Open Access Highly Accessed Research article

NAD+ metabolite levels as a function of vitamins and calorie restriction: evidence for different mechanisms of longevity

Charles Evans12, Katrina L Bogan34, Peng Song1, Charles F Burant2, Robert T Kennedy15* and Charles Brenner346*

Author Affiliations

1 Department of Chemistry, University of Michigan, Ann Arbor, MI 48109, USA

2 Michigan Metabolomics and Obesity Center, University of Michigan, Ann Arbor, MI 48109, USA

3 Biochemistry Graduate Program, Dartmouth Medical School, Lebanon, NH 03756, USA

4 Department of Biochemistry, Carver College of Medicine, University of Iowa, Iowa City, IA 52242, USA

5 Department of Chemistry, University of Michigan, 930 N University Ave, Ann Arbor, MI 48109, USA

6 Department of Biochemistry, Carver College of Medicine, University of Iowa, 51 Newton Rd, 4-403 BSB, Iowa City, IA 52242, USA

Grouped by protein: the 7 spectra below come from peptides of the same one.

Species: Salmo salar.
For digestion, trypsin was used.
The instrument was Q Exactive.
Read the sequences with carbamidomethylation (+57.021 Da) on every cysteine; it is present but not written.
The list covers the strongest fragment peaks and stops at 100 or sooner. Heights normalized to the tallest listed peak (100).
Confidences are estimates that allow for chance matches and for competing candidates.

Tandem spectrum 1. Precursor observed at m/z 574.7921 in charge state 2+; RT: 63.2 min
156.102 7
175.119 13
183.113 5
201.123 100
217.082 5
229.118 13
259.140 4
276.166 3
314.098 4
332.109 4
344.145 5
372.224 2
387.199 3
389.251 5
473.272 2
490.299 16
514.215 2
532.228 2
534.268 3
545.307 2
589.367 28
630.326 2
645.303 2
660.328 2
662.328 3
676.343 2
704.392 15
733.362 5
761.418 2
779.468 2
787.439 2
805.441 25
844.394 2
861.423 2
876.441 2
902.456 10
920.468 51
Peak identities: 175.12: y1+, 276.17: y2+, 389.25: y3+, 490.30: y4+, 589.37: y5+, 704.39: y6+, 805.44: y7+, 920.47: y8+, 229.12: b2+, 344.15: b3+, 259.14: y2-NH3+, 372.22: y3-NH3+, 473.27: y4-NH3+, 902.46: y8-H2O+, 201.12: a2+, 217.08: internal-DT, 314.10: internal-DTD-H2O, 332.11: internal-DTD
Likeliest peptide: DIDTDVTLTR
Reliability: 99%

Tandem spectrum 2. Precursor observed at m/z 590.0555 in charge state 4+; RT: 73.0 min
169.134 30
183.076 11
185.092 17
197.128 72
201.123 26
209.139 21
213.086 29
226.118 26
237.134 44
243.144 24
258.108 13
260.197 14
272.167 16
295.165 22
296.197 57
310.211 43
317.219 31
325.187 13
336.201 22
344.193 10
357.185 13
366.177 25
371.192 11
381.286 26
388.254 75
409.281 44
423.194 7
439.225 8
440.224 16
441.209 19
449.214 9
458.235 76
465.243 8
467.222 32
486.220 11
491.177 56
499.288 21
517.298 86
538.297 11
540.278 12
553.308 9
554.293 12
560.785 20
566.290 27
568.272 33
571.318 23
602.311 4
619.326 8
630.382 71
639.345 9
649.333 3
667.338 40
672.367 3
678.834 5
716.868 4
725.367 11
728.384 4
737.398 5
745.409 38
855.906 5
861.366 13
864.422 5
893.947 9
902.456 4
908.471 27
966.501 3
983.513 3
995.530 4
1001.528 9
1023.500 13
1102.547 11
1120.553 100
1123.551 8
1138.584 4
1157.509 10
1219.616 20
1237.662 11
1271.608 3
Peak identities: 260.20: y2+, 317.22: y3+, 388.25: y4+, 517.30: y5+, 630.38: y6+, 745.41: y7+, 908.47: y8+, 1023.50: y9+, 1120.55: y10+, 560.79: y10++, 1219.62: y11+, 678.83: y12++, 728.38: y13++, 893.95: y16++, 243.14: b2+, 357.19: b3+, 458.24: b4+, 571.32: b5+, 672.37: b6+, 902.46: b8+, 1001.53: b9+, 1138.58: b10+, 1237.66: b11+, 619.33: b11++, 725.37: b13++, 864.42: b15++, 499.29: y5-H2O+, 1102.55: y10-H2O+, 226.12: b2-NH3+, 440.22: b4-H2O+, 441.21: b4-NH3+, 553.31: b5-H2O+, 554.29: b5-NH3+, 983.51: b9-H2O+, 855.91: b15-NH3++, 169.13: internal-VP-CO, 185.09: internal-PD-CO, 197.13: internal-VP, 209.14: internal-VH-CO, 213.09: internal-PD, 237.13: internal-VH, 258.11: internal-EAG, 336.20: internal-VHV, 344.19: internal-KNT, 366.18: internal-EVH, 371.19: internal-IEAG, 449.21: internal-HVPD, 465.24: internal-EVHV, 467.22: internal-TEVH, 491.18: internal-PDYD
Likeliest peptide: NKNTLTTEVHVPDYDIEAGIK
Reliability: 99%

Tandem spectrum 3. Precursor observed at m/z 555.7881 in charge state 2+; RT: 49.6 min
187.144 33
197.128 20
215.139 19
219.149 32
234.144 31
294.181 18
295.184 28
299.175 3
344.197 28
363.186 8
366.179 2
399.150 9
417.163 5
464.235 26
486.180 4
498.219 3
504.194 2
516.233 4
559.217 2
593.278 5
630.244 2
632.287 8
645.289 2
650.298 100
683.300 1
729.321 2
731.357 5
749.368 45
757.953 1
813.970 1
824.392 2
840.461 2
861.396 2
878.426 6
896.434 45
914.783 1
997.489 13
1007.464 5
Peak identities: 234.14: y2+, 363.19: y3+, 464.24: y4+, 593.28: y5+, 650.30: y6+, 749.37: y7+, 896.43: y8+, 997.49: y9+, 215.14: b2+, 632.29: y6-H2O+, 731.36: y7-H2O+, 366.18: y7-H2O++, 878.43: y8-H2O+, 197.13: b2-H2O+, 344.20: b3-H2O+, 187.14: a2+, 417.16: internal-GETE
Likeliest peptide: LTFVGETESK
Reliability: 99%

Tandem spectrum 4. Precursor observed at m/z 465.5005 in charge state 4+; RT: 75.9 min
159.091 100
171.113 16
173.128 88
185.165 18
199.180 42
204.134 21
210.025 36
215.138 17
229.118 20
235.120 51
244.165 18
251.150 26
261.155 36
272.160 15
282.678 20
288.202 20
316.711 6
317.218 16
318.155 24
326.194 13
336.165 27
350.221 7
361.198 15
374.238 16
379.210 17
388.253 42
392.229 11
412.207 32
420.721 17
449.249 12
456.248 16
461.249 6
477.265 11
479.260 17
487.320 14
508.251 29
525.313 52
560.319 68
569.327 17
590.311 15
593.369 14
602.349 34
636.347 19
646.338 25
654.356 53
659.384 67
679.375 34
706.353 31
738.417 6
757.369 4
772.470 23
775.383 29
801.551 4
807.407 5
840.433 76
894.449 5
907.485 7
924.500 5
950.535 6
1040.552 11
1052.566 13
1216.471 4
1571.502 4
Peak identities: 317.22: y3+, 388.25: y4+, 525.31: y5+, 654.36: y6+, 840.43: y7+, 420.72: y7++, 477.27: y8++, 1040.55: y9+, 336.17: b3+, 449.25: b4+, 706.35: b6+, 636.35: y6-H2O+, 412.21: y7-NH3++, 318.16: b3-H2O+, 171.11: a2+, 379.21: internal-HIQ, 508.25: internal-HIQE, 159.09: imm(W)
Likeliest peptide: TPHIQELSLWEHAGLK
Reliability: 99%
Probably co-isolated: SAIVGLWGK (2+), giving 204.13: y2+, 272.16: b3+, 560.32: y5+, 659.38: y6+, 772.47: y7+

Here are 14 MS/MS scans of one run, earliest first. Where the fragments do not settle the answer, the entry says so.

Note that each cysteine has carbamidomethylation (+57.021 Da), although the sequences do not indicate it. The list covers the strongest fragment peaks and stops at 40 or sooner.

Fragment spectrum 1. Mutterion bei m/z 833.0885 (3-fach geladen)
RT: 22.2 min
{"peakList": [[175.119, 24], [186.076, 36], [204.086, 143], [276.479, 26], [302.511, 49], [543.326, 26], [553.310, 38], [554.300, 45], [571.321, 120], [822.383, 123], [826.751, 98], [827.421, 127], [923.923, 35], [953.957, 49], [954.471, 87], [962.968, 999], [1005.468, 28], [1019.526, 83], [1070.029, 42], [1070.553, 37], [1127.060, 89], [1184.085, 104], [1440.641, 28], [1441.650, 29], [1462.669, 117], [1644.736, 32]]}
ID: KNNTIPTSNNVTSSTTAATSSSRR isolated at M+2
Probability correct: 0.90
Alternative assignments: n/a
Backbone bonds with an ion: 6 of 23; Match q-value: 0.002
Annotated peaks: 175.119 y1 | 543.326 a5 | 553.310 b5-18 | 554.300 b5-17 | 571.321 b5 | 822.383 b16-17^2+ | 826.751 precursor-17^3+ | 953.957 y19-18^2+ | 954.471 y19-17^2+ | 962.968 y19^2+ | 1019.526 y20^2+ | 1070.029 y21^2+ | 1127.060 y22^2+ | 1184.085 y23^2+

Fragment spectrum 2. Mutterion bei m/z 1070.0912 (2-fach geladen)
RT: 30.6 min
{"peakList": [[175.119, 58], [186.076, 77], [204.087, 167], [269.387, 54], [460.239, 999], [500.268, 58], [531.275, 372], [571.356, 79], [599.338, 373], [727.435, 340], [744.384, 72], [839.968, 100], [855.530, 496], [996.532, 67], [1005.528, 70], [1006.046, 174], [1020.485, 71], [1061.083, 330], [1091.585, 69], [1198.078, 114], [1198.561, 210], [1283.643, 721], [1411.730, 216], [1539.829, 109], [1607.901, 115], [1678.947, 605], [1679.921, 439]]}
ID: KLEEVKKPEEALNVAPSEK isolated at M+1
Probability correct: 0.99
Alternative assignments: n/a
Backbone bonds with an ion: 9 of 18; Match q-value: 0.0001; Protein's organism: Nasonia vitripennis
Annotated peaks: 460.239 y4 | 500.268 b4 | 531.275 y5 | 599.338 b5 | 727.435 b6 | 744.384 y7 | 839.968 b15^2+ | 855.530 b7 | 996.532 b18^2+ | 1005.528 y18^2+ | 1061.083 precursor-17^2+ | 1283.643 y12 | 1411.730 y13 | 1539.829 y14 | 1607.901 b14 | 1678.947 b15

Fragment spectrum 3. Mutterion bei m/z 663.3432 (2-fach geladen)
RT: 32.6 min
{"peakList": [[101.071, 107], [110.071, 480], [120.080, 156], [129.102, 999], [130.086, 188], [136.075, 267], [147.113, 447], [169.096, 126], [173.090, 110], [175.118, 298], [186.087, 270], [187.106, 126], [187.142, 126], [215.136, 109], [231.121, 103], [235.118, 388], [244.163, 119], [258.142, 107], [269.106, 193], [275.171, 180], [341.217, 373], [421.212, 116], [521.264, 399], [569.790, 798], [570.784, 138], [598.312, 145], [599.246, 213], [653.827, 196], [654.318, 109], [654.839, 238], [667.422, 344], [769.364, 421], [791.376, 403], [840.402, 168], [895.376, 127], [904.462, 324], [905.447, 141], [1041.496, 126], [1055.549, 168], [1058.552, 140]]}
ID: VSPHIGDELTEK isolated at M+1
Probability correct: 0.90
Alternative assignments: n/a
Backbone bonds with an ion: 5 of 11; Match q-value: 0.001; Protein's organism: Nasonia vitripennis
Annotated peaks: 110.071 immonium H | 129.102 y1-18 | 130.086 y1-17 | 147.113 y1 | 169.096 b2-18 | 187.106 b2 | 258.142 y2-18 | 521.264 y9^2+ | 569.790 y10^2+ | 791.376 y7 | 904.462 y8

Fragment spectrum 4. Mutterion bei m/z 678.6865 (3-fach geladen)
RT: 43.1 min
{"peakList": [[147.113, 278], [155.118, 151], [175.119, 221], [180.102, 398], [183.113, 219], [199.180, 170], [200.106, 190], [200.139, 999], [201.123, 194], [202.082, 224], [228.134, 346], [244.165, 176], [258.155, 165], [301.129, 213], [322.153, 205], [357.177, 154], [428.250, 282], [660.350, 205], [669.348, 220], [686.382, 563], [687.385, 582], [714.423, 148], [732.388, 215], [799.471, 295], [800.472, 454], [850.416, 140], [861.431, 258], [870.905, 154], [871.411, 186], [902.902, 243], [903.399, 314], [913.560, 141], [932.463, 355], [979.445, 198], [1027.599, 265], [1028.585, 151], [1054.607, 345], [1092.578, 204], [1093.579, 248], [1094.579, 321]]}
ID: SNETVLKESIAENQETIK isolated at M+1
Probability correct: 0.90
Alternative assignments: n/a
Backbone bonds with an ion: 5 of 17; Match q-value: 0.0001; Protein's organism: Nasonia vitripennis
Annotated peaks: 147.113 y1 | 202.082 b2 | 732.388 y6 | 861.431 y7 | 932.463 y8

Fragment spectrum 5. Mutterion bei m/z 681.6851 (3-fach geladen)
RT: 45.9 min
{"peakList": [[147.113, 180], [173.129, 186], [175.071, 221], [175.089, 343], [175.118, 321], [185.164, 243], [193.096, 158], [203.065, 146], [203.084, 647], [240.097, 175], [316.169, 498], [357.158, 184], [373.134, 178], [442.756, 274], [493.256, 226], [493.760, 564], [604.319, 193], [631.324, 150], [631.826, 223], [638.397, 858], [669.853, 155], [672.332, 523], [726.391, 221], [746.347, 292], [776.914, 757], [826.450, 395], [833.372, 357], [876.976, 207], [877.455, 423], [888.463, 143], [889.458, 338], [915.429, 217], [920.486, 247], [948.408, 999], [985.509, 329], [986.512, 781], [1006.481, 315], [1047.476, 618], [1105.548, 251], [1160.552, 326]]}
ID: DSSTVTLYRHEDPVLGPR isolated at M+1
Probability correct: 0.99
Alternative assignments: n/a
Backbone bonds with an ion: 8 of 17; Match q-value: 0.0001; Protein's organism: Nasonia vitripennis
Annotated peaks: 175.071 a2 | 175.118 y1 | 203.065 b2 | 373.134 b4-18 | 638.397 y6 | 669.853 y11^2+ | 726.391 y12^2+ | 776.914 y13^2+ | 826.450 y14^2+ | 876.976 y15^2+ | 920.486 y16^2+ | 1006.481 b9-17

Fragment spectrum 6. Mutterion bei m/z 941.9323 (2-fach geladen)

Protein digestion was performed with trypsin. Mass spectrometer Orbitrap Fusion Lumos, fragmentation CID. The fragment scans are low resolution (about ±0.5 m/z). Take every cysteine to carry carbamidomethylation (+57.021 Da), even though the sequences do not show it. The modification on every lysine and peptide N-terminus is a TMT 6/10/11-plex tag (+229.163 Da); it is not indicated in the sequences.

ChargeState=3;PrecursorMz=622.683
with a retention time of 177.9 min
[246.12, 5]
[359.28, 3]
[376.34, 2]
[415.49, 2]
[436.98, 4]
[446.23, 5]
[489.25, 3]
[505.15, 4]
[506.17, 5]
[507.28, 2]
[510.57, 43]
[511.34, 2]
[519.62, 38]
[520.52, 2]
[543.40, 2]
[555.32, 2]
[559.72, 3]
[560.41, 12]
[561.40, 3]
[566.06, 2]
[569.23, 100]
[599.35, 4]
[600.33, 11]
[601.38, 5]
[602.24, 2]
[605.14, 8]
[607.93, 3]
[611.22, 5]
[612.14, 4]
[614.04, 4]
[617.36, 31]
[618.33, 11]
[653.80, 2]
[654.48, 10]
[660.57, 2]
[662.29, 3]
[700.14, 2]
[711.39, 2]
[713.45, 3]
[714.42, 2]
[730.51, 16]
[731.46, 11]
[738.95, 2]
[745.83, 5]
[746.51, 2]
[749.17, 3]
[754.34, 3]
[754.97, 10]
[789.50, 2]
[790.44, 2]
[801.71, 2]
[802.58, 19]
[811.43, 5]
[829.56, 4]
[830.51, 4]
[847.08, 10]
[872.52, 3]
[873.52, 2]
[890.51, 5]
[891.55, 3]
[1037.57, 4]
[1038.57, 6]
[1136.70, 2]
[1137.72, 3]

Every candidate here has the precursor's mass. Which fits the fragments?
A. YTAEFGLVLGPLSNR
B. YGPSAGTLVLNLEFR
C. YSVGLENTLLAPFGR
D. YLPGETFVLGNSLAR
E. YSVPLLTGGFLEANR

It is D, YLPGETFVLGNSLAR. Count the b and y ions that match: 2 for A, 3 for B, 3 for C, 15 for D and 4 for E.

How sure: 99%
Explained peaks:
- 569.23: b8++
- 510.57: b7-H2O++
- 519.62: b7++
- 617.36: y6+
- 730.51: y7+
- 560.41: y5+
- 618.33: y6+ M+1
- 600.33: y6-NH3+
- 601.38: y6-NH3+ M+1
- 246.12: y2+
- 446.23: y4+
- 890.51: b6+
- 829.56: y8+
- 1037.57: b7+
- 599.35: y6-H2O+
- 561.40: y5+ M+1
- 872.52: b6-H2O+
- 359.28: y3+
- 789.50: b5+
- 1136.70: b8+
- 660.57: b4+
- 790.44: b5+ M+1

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BMC Chemical Biology 2010, 10:2  doi:10.1186/1472-6769-10-2

Published: 22 February 2010

Abstract

Background

NAD+ is a coenzyme for hydride transfer enzymes and a substrate for sirtuins and other NAD+-dependent ADPribose transfer enzymes. In wild-type Saccharomyces cerevisiae, calorie restriction accomplished by glucose limitation extends replicative lifespan in a manner that depends on Sir2 and the NAD+ salvage enzymes, nicotinic acid phosphoribosyl transferase and nicotinamidase. Though alterations in the NAD+ to nicotinamide ratio and the NAD+ to NADH ratio are anticipated by models to account for the effects of calorie restriction, the nature of a putative change in NAD+ metabolism requires analytical definition and quantification of the key metabolites.

Results

Hydrophilic interaction chromatography followed by tandem electrospray mass spectrometry were used to identify the 12 compounds that constitute the core NAD+ metabolome and 6 related nucleosides and nucleotides. Whereas yeast extract and nicotinic acid increase net NAD+ synthesis in a manner that can account for extended lifespan, glucose restriction does not alter NAD+ or nicotinamide levels in ways that would increase Sir2 activity.

Conclusions

The results constrain the possible mechanisms by which calorie restriction may regulate Sir2 and suggest that provision of vitamins and calorie restriction extend lifespan by different mechanisms.